The Weekend Briefing

"Winning: The Five Truths of Fundraising" is available now in print, Ebook and audiobook on 
Was this issue forwarded to you?  Subscribe to the Briefing at
“I just wept my way through the ‘Prom’ story in ‘Winning.’
“This book is inspiring me in ways that I must have needed – a fresh drink of water – and I didn’t even know I was thirsty.
“Thank you so much for this wonderful gift. It is such a quick read and I am loving it.”
The greatest satisfaction when you tackle a big project; whether it be a capital campaign, building a deck, or writing a book, is when you can honestly say it turned out better than you hoped it would.
A report last week from Bloomberg News:
“Family-owned Businesses Urged to Sell before the Party Ends.
“Families who own businesses are getting this piece of New Year’s advice: Sell. The potential for higher taxes next year may accelerate deals. Market conditions are ‘as good as it gets’ with buyers circling.”
The report, and related content, suggest that if a Democrat wins the 2020 election for the White House, higher taxes may loom.
One comment offered that owners of small businesses may consider charitable gifts as an opportunity to lessen the tax burden of a sale at any time, and one way can be to give all or part of their company to a donor-advised fund; that the DAF’s have the expertise to facilitate that type of gift for the donor at significant tax advantage.
Well, maybe they do. And maybe you don’t. But the experts sitting mostly idle on your Philanthropic (Donor) Advisory Council? I bet they would know how to make that kind of gift work for you.
And I bet one or more of them would be willing to craft a short article that can pique the interest of your top donors in your next major gifts email.
What should you do about this right now? For one, know who among your Top 200 donors own a family business. Make sure you see them in person in the next three months, just to visit. And make sure they know about the great investment (gift) opportunities at your organization.

Austin V. McClain was president of Marts & Lundy in the 1960’s. Marts was, and remains, in the top tier of consulting firms.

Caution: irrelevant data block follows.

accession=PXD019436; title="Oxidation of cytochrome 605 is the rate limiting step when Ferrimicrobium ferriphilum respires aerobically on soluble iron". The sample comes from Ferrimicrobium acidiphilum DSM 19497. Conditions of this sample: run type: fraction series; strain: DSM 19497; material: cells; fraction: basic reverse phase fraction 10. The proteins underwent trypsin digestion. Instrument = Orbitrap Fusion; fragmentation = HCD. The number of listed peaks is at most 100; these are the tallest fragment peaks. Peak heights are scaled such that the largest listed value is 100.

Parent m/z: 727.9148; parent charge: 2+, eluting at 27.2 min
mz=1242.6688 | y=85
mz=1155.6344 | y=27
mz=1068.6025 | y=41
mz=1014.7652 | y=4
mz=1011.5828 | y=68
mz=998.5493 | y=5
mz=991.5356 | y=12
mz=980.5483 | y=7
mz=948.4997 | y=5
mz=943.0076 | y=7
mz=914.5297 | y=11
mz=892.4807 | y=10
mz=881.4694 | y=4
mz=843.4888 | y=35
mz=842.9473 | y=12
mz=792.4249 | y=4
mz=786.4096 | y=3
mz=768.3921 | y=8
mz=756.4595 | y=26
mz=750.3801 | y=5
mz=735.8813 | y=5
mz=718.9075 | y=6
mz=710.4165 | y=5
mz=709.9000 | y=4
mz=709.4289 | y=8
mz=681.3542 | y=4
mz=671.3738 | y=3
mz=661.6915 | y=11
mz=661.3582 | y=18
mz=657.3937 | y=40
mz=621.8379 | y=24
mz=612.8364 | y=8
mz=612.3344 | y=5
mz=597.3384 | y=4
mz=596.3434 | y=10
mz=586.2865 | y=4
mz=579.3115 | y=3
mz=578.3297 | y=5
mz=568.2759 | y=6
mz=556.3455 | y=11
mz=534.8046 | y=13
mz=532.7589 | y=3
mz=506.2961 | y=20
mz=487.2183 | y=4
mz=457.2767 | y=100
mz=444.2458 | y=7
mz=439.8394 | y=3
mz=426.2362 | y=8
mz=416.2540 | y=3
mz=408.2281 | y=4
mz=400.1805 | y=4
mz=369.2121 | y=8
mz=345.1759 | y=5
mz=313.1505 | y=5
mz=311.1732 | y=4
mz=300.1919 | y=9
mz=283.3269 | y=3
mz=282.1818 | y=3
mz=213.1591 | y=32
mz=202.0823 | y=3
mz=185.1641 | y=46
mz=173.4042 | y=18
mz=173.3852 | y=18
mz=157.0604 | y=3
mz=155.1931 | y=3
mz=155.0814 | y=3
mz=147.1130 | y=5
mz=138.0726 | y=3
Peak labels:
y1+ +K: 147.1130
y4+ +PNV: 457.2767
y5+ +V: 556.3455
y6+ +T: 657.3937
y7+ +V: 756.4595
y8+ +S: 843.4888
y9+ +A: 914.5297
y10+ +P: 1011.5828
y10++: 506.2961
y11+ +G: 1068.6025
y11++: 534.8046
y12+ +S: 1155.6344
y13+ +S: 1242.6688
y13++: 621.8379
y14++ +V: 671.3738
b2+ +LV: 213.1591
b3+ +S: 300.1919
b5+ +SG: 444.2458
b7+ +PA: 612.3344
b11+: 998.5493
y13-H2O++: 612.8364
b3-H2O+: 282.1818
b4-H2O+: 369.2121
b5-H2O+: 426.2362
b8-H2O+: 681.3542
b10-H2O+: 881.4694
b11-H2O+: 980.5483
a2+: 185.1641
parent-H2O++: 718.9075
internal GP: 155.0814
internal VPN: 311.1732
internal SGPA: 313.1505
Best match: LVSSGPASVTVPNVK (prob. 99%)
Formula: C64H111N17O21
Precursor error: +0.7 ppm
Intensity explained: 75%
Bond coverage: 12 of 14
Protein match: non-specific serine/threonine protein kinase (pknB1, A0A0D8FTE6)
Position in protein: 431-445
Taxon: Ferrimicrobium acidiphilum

McClain said, “Do not ask for money. Do ask for a better laboratory, a better dormitory, better equipment. Talk about the ‘something,’ not about money.”
His contemporary, Si Seymour, occupies a rarified perch among our profession’s giants. Seymour said, “Nobody ever buys a Buick just because General Motors needs the money.”
“I don’t trust anybody.”
Well, maybe not with your life, or your home.
But no one ever made a truly major gift unless they trusted the organization and, especially, the person with whom they felt a relationship at that organization.
Trust is a precious thing. It’s not something you’re given. You EARN a person’s trust.
How does that happen?
I’ve been thinking about it all week and I believe it boils down to three things.
One: Let the donor drive the bus. I can feel my Grandmother Smith's reproachful look from heaven every time I say, “Not my will, but thy will be done.”
Or as we write in “Winning:” It is not always about you.
Do you want your donor to feel that your relationship with him, or her, or them, is moving at the pace you want? Or at the pace THEY want? Do they feel in control? Or not? I wrote last week, one of the biggest obstacles to trust is trying to move too fast in a relationship. So, don’t.
Two: Never, ever, appear to be a phony. My friend Suzanne Hogarty reminded us in a Briefing many years ago that “Most donors think fundraisers have a healthy dose of fake in them, and they hate it.”
Really, as you build a relationship with a donor, this is the first thing you are working to overcome, that initial wariness.
And if you give your donor even the slightest excuse to believe their initial wariness was correct, well, forget about that relationship going anywhere.
Three: Always, always do what you promised, when you promised to do it.
I’m going to tell you two of the most meaningful compliments I’ve ever received in my career. I’ve never written about either of them before.
The first was from a board member:
“I have worked with a lot of organizations, but this is the first and only organization I have ever been associated with, where I never have to worry about being embarrassed.
“Usually, I have to worry about the proper follow up, or things being dropped, or a letter not going out on time.
“I never have to worry about that here.”
That is trust.
The second was from the executive director of one of Chicago’s largest foundations. I’d called to thank her for the foundation’s mid-6 figure gift to our Campaign and I promised we would use their unrestricted gift wisely:
“We know you will. That’s why we’re giving it to you.”
That is trust.
The CPA’s and CFO’s I know would not refer to trust as a “real asset.” You won’t find trust on a ledger sheet or a financial report.
But for you and me? Trust is the most “real asset” we can hope to earn.
Do people across your organization see you? Know you? Understand what you do? Those are the first steps in developing a “culture of philanthropy” and next week we’ll explore that path.
Until then have a good week, my friends.
Rob Cummings coaches gift officers, consults on capital campaigns and helps nonprofit organizations build strong, sustainable fundraising programs. You can reach him at


Want to change how you receive these emails?
You can update your preferences or unsubscribe from this list

Email Marketing Powered by Mailchimp